DISCLAIMER: The Facts of Life and its characters are the property of Columbia Pictures Television and Sony Pictures Television, no infringement intended.
ARCHIVING: Only with the permission of the author.

The Return
By Fayne


It's a beautiful sunset. I'm on my porch, looking out over the Hudson, a nice glass of sauvignon blanc in my hand. Classy, no? It used to be Bud and maybe on a special occasion, a Michelob. Lately, things have gotten, I don't know, a little more upscale. But there's something that ruining the scene, disturbing my peace if you will. "OK Zelda," I addressed my cat. "Do your thing." Zelda, with her weird, half black-half white face, like that racial harmony episode of Star Trek, gave me a disdainful look and then leapt and devoured the spider in one gulp. "Good on ya," I toasted the cat. A little Australian slang, left over from Pippa. Funny, back in the Bronx, roaches the size of Montana never bothered me. But these country spiders. Ick. Oh well. I looked back over the river. Spider. It brought me back. Was that the beginning? Maybe so. I guess it started with Natalie's phone call.

"The Mayor's on the phone, Chief."

Grinning, I picked up the instrument. "Your Excellency."

"Commandante. You up for dinner tonight?"

"Sure, unless it's another set-up."


"I mean it Nat. No more surprises. I still have nightmares about the tattoo artist from Poughkeepsie."

"I just thought she would have an appreciation of the female form," Natalie said defensively. "Drawing all over those Vassar women. She must have had expertise."

"She had a gigantic spider on her shoulder blade. You know I hate spiders. It freaked me out."

"All right, Jo, not one of my better efforts, I admit. Anyway, no setups tonight. Just you, me, Tootie and Mrs. G."

"Where're Snake and the kids?"

"They're in Jersey, visiting the Reptile." Natalie's name for her mother-in-law, whom she pretended to loath, yet really adored.

"OK. Sounds good."

"Yeah. Mrs. Garrett said she had some news."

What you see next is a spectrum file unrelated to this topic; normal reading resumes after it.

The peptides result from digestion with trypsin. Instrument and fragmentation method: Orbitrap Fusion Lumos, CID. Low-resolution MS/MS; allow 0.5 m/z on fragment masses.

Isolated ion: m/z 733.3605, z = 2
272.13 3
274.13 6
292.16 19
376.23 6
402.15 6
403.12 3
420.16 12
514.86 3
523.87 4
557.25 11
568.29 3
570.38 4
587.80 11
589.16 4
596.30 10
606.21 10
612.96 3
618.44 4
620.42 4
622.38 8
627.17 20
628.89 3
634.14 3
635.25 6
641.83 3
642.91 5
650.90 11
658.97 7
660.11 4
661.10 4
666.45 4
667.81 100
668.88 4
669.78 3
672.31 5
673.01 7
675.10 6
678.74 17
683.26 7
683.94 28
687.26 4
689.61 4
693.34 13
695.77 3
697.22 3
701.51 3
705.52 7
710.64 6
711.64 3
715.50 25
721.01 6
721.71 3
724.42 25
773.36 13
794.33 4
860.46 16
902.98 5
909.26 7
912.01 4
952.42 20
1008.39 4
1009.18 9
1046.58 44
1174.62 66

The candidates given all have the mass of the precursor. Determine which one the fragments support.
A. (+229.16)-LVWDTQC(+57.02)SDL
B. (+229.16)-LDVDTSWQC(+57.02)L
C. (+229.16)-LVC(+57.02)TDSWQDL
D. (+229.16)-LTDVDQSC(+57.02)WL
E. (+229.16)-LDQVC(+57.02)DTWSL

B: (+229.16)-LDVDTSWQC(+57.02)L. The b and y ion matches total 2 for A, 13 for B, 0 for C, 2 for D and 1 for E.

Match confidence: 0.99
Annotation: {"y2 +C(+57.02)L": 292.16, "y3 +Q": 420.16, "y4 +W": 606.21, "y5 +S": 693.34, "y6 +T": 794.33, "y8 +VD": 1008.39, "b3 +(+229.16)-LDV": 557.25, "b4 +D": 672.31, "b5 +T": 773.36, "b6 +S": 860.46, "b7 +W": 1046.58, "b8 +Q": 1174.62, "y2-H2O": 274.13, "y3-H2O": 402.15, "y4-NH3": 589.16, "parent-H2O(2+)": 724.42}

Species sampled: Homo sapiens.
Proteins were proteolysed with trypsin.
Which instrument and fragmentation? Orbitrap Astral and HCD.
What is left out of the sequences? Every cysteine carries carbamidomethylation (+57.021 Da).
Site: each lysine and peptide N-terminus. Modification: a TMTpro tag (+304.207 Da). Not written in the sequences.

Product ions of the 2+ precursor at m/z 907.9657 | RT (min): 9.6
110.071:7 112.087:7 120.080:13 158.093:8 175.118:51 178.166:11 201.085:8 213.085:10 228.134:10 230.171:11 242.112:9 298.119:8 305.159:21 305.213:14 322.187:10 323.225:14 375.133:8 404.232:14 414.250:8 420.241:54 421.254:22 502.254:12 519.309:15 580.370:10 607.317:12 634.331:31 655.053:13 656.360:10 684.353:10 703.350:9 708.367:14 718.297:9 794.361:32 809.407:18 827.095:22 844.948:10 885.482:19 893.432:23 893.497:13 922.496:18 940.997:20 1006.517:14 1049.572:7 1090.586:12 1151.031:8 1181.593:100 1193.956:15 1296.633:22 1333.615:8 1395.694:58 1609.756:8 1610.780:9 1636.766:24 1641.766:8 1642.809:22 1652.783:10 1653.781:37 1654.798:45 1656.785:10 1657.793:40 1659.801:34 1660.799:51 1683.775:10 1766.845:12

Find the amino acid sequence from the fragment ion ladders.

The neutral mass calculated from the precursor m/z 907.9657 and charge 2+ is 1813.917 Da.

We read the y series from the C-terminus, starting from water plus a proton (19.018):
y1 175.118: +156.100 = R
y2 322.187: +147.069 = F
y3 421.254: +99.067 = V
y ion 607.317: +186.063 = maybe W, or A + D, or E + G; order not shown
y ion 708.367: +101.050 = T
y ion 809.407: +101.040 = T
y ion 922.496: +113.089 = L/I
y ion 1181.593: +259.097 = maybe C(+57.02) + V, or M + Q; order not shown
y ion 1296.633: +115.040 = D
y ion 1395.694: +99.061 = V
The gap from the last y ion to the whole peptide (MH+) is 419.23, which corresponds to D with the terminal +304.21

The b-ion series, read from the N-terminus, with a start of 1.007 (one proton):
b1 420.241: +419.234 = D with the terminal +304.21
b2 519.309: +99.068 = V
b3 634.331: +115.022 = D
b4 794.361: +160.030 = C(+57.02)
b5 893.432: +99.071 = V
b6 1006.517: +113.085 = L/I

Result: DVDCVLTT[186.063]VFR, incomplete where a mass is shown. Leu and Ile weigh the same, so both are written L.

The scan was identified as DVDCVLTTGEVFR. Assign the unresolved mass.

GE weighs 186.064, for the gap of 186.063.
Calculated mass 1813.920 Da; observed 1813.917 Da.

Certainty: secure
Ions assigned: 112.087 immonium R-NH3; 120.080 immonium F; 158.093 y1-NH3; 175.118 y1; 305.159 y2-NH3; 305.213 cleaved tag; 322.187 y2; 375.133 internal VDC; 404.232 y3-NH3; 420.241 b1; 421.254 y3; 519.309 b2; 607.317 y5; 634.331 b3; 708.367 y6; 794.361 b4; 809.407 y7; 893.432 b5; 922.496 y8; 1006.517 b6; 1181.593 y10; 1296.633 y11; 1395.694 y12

"She usually does."

Edna Garrett, headmistress, no, what did they call it now, Head of School of Eastland, kept her ear to the ground. She didn't like idle gossip and would never rat her students out, but if she felt that there was something that Jo Polniaczek, Peekskill's Chief of Police, should know, she would drop me a serious hint. Like she'd done since the day we met, she looked out for me.

So, a couple hours later, I said goodbye to Sergeant Ziaukes, and headed out to the Mayor's mansion. Actually a rambling Victorian a few blocks from downtown. To save the good people of Peekskill a few bucks, Natalie had convinced Snake and me to do the renovations pro bono. We'd done a good job, if I do say so myself.

"Hey, Jo." The cheerful voice of Tootie, also known as Dorothy, Ramsey-Williams greeted me from the door. "Everyone's out back. Mrs. Garrett's grilling her special flank steak."

"Nice," I replied, walking in and giving Tootie a friendly arm around the shoulder. "How are you?" Now I'm not normally a touchy feely kind of gal, but Tootie usually gets a hug or a pat on the back. She just seems to deserve it. And ever since she lost her husband, Jeff, to a sudden heart attack a few years ago, we've all tried to be, I don't know, just a little more affectionate.

"Really well. Tisha has a sleepover so its girls' night out. Did you listen to the show today?"